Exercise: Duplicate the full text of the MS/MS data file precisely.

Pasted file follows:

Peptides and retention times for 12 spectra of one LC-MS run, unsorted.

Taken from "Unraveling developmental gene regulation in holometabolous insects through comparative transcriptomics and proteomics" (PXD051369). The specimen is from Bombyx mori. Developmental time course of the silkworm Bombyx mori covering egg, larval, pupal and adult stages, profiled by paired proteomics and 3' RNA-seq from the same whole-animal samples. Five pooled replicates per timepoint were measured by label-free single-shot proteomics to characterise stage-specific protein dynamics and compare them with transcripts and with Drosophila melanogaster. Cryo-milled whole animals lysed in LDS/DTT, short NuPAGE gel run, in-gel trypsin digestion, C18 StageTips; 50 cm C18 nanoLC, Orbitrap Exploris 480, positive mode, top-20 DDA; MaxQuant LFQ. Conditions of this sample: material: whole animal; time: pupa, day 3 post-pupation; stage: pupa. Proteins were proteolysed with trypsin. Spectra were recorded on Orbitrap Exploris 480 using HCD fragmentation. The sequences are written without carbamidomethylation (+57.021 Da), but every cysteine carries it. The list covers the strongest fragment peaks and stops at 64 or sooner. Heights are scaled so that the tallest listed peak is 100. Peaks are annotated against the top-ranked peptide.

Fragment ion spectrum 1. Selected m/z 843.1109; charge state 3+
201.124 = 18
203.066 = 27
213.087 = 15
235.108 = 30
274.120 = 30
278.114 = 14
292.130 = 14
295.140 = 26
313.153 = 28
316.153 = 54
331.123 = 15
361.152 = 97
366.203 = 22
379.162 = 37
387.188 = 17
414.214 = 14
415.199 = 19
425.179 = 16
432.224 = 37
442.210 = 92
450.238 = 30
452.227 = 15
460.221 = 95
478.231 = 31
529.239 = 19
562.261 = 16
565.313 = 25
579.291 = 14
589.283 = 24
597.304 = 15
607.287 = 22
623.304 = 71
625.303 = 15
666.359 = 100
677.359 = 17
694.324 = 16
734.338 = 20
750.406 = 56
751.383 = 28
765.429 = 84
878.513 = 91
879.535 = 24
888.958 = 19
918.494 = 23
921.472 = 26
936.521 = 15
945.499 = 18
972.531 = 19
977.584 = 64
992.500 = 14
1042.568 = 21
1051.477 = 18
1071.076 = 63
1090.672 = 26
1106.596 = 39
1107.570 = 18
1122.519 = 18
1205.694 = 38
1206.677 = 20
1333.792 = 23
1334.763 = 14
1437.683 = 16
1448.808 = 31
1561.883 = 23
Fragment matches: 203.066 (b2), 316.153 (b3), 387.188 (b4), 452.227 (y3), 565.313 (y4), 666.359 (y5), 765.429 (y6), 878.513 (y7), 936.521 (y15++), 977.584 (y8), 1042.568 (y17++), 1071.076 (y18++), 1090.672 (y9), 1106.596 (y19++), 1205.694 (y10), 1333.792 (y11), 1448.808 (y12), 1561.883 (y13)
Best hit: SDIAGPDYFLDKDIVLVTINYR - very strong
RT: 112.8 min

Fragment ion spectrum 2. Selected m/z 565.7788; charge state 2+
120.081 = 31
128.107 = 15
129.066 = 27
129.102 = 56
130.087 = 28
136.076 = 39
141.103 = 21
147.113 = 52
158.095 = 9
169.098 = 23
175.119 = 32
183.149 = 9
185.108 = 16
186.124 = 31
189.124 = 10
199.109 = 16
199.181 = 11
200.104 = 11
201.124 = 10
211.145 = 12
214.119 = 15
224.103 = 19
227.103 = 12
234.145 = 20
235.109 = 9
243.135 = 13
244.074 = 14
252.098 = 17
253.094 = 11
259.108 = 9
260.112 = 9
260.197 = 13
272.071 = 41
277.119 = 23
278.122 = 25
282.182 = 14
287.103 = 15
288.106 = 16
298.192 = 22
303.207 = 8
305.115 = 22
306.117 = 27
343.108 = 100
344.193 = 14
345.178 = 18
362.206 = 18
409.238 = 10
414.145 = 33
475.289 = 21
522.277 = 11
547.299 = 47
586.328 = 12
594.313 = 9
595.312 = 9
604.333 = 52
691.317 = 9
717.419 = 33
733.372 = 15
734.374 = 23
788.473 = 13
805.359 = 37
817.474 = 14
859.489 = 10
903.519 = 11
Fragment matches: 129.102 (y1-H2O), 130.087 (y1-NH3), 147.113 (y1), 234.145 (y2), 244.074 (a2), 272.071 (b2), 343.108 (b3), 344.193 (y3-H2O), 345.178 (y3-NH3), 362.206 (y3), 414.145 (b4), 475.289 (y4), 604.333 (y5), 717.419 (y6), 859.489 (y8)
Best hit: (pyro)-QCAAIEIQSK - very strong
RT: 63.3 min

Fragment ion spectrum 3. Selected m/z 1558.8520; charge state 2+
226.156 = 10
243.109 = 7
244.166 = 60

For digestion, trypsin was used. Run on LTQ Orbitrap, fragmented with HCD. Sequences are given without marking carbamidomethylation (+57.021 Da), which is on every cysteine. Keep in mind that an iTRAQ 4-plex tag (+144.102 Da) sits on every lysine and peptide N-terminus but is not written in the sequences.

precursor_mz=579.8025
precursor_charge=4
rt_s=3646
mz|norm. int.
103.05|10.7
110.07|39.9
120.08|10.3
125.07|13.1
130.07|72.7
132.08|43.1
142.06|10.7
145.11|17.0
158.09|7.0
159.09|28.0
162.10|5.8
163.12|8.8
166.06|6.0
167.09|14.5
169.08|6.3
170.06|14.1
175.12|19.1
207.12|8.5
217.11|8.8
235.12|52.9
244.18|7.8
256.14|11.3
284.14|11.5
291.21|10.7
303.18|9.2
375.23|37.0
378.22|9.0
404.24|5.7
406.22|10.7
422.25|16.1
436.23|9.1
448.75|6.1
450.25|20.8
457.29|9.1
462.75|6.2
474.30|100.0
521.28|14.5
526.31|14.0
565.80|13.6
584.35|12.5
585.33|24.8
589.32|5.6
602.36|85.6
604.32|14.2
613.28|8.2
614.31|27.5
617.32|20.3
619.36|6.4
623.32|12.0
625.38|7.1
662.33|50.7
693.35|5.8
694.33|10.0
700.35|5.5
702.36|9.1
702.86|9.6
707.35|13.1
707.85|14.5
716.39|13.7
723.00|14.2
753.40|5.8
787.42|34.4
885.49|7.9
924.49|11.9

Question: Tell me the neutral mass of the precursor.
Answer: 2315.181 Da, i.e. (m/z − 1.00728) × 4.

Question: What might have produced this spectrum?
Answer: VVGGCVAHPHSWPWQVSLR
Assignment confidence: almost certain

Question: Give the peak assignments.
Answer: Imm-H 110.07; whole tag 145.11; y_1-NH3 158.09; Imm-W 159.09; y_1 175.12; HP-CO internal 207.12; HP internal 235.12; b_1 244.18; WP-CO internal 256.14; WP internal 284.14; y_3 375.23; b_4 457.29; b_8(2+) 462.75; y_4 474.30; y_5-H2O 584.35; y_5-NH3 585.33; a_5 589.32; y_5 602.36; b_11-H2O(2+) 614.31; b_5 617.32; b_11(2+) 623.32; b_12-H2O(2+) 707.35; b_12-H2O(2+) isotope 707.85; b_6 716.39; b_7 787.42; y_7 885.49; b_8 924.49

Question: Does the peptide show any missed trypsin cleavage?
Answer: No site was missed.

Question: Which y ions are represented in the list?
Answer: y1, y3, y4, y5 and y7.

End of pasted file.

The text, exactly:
Peptides and retention times for 12 spectra of one LC-MS run, unsorted.

Taken from "Unraveling developmental gene regulation in holometabolous insects through comparative transcriptomics and proteomics" (PXD051369). The specimen is from Bombyx mori. Developmental time course of the silkworm Bombyx mori covering egg, larval, pupal and adult stages, profiled by paired proteomics and 3' RNA-seq from the same whole-animal samples. Five pooled replicates per timepoint were measured by label-free single-shot proteomics to characterise stage-specific protein dynamics and compare them with transcripts and with Drosophila melanogaster. Cryo-milled whole animals lysed in LDS/DTT, short NuPAGE gel run, in-gel trypsin digestion, C18 StageTips; 50 cm C18 nanoLC, Orbitrap Exploris 480, positive mode, top-20 DDA; MaxQuant LFQ. Conditions of this sample: material: whole animal; time: pupa, day 3 post-pupation; stage: pupa. Proteins were proteolysed with trypsin. Spectra were recorded on Orbitrap Exploris 480 using HCD fragmentation. The sequences are written without carbamidomethylation (+57.021 Da), but every cysteine carries it. The list covers the strongest fragment peaks and stops at 64 or sooner. Heights are scaled so that the tallest listed peak is 100. Peaks are annotated against the top-ranked peptide.

Fragment ion spectrum 1. Selected m/z 843.1109; charge state 3+
201.124 = 18
203.066 = 27
213.087 = 15
235.108 = 30
274.120 = 30
278.114 = 14
292.130 = 14
295.140 = 26
313.153 = 28
316.153 = 54
331.123 = 15
361.152 = 97
366.203 = 22
379.162 = 37
387.188 = 17
414.214 = 14
415.199 = 19
425.179 = 16
432.224 = 37
442.210 = 92
450.238 = 30
452.227 = 15
460.221 = 95
478.231 = 31
529.239 = 19
562.261 = 16
565.313 = 25
579.291 = 14
589.283 = 24
597.304 = 15
607.287 = 22
623.304 = 71
625.303 = 15
666.359 = 100
677.359 = 17
694.324 = 16
734.338 = 20
750.406 = 56
751.383 = 28
765.429 = 84
878.513 = 91
879.535 = 24
888.958 = 19
918.494 = 23
921.472 = 26
936.521 = 15
945.499 = 18
972.531 = 19
977.584 = 64
992.500 = 14
1042.568 = 21
1051.477 = 18
1071.076 = 63
1090.672 = 26
1106.596 = 39
1107.570 = 18
1122.519 = 18
1205.694 = 38
1206.677 = 20
1333.792 = 23
1334.763 = 14
1437.683 = 16
1448.808 = 31
1561.883 = 23
Fragment matches: 203.066 (b2), 316.153 (b3), 387.188 (b4), 452.227 (y3), 565.313 (y4), 666.359 (y5), 765.429 (y6), 878.513 (y7), 936.521 (y15++), 977.584 (y8), 1042.568 (y17++), 1071.076 (y18++), 1090.672 (y9), 1106.596 (y19++), 1205.694 (y10), 1333.792 (y11), 1448.808 (y12), 1561.883 (y13)
Best hit: SDIAGPDYFLDKDIVLVTINYR - very strong
RT: 112.8 min

Fragment ion spectrum 2. Selected m/z 565.7788; charge state 2+
120.081 = 31
128.107 = 15
129.066 = 27
129.102 = 56
130.087 = 28
136.076 = 39
141.103 = 21
147.113 = 52
158.095 = 9
169.098 = 23
175.119 = 32
183.149 = 9
185.108 = 16
186.124 = 31
189.124 = 10
199.109 = 16
199.181 = 11
200.104 = 11
201.124 = 10
211.145 = 12
214.119 = 15
224.103 = 19
227.103 = 12
234.145 = 20
235.109 = 9
243.135 = 13
244.074 = 14
252.098 = 17
253.094 = 11
259.108 = 9
260.112 = 9
260.197 = 13
272.071 = 41
277.119 = 23
278.122 = 25
282.182 = 14
287.103 = 15
288.106 = 16
298.192 = 22
303.207 = 8
305.115 = 22
306.117 = 27
343.108 = 100
344.193 = 14
345.178 = 18
362.206 = 18
409.238 = 10
414.145 = 33
475.289 = 21
522.277 = 11
547.299 = 47
586.328 = 12
594.313 = 9
595.312 = 9
604.333 = 52
691.317 = 9
717.419 = 33
733.372 = 15
734.374 = 23
788.473 = 13
805.359 = 37
817.474 = 14
859.489 = 10
903.519 = 11
Fragment matches: 129.102 (y1-H2O), 130.087 (y1-NH3), 147.113 (y1), 234.145 (y2), 244.074 (a2), 272.071 (b2), 343.108 (b3), 344.193 (y3-H2O), 345.178 (y3-NH3), 362.206 (y3), 414.145 (b4), 475.289 (y4), 604.333 (y5), 717.419 (y6), 859.489 (y8)
Best hit: (pyro)-QCAAIEIQSK - very strong
RT: 63.3 min

Fragment ion spectrum 3. Selected m/z 1558.8520; charge state 2+
226.156 = 10
243.109 = 7
244.166 = 60

For digestion, trypsin was used. Run on LTQ Orbitrap, fragmented with HCD. Sequences are given without marking carbamidomethylation (+57.021 Da), which is on every cysteine. Keep in mind that an iTRAQ 4-plex tag (+144.102 Da) sits on every lysine and peptide N-terminus but is not written in the sequences.

precursor_mz=579.8025
precursor_charge=4
rt_s=3646
mz|norm. int.
103.05|10.7
110.07|39.9
120.08|10.3
125.07|13.1
130.07|72.7
132.08|43.1
142.06|10.7
145.11|17.0
158.09|7.0
159.09|28.0
162.10|5.8
163.12|8.8
166.06|6.0
167.09|14.5
169.08|6.3
170.06|14.1
175.12|19.1
207.12|8.5
217.11|8.8
235.12|52.9
244.18|7.8
256.14|11.3
284.14|11.5
291.21|10.7
303.18|9.2
375.23|37.0
378.22|9.0
404.24|5.7
406.22|10.7
422.25|16.1
436.23|9.1
448.75|6.1
450.25|20.8
457.29|9.1
462.75|6.2
474.30|100.0
521.28|14.5
526.31|14.0
565.80|13.6
584.35|12.5
585.33|24.8
589.32|5.6
602.36|85.6
604.32|14.2
613.28|8.2
614.31|27.5
617.32|20.3
619.36|6.4
623.32|12.0
625.38|7.1
662.33|50.7
693.35|5.8
694.33|10.0
700.35|5.5
702.36|9.1
702.86|9.6
707.35|13.1
707.85|14.5
716.39|13.7
723.00|14.2
753.40|5.8
787.42|34.4
885.49|7.9
924.49|11.9

Question: Tell me the neutral mass of the precursor.
Answer: 2315.181 Da, i.e. (m/z − 1.00728) × 4.

Question: What might have produced this spectrum?
Answer: VVGGCVAHPHSWPWQVSLR
Assignment confidence: almost certain

Question: Give the peak assignments.
Answer: Imm-H 110.07; whole tag 145.11; y_1-NH3 158.09; Imm-W 159.09; y_1 175.12; HP-CO internal 207.12; HP internal 235.12; b_1 244.18; WP-CO internal 256.14; WP internal 284.14; y_3 375.23; b_4 457.29; b_8(2+) 462.75; y_4 474.30; y_5-H2O 584.35; y_5-NH3 585.33; a_5 589.32; y_5 602.36; b_11-H2O(2+) 614.31; b_5 617.32; b_11(2+) 623.32; b_12-H2O(2+) 707.35; b_12-H2O(2+) isotope 707.85; b_6 716.39; b_7 787.42; y_7 885.49; b_8 924.49

Question: Does the peptide show any missed trypsin cleavage?
Answer: No site was missed.

Question: Which y ions are represented in the list?
Answer: y1, y3, y4, y5 and y7.